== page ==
... and why hydroponic grown lettuce is the answer

"Food safety has a different meaning in Europe than in America”

“When you talk about food safety in America, you talk about a different topic than when you talk about food safety in Europe. In Europe, growing safe is about growing without residues of plant protection products, whereas growing safe in America is defined by the absence of pathogens in food.” That’s what independent crop advisor Kurt Cornelissen sees when supporting vegetable companies in both markets. Remarkably, one of the different interpretations is how growing lettuce on water offers a solution to both. No wonder this type of growing is turning heads around the world, he says.  

Almost everyone agrees that growing lettuce on water offers great benefits. Which grower says no to higher yield per square meter, less water use and a higher level of automation, while offering better food safety and offering a product that is appealing to retailers and consumers? But hold your horses for a second. It takes more than just a nice installation to get you there.

In 1994, Hortiplan, a Belgian developer of automated cultivation systems, installed their first "Mobile Gully System (MGS)” in Belgium, making it possible to grow lettuce in movable gutters, with the roots not in soil but in water. Over the years, this way of growing on water has become increasingly known and lettuce is being grown this way around the world.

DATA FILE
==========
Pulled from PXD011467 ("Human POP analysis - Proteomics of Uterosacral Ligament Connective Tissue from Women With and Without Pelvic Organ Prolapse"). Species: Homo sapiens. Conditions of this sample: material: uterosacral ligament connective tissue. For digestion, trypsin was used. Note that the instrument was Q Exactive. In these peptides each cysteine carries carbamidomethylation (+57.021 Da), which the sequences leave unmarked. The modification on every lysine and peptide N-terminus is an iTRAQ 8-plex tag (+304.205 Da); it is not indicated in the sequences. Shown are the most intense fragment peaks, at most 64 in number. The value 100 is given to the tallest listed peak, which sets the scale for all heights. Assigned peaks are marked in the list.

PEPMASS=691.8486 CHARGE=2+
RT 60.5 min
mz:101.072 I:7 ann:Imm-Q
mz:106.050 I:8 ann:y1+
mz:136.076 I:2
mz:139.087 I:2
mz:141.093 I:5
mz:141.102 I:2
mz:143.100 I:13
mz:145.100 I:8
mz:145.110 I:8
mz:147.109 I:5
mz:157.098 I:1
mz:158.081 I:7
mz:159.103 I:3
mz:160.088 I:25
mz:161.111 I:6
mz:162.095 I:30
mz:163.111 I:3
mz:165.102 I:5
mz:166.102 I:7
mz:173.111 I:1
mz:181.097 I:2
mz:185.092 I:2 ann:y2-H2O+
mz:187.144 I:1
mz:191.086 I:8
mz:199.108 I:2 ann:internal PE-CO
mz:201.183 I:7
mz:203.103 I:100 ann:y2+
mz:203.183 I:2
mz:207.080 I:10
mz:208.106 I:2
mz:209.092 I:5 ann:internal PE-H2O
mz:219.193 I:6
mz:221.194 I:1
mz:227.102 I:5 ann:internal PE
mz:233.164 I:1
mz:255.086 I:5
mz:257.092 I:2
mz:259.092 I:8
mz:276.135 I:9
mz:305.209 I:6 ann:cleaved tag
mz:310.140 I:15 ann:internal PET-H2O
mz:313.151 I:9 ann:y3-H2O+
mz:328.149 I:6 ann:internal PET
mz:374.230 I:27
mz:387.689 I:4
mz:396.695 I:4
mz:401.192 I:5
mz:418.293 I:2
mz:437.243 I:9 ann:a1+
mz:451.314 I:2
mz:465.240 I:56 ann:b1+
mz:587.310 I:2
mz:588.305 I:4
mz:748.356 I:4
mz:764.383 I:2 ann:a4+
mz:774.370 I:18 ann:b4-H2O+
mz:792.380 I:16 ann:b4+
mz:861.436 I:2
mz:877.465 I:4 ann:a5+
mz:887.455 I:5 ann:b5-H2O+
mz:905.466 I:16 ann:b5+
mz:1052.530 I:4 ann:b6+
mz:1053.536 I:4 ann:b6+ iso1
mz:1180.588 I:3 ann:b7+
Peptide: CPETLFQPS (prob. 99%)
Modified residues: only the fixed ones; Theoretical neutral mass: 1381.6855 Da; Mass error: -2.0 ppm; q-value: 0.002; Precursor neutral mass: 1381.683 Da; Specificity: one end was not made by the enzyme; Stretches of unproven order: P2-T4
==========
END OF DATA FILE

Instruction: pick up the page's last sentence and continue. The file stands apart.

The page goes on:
Scandinavia
However, growing lettuce on water originates from Scandinavia, Kurt points out. “This way of growing started in Sweden, where growers wanted to grow lettuce outside the short, regular summer season. Growing on water then was adapted rapidly in surrounding countries. Nowadays the Scandinavian market is mature, with little room for additional investments.” 

In other parts of Europe and in the years following the Swedish introduction, hydroponic growing of lettuce kicked off for a different reason. A Belgian grower wanted to bring a new product to the market and chose hydroponically grown lettuce - packed with the substrate attached to it. "At first retail was very reluctant, believing this product to be difficult”, Kurt recalls. “Initially they said the substrate added weight for no particular reason, bringing potting soil and dirt into the supermarket. Later on the benefits of a higher level of freshness and a lower product loss became clear. Especially having to throw out product is something a retailer wants to avoid badly, since they pay thrice for this.”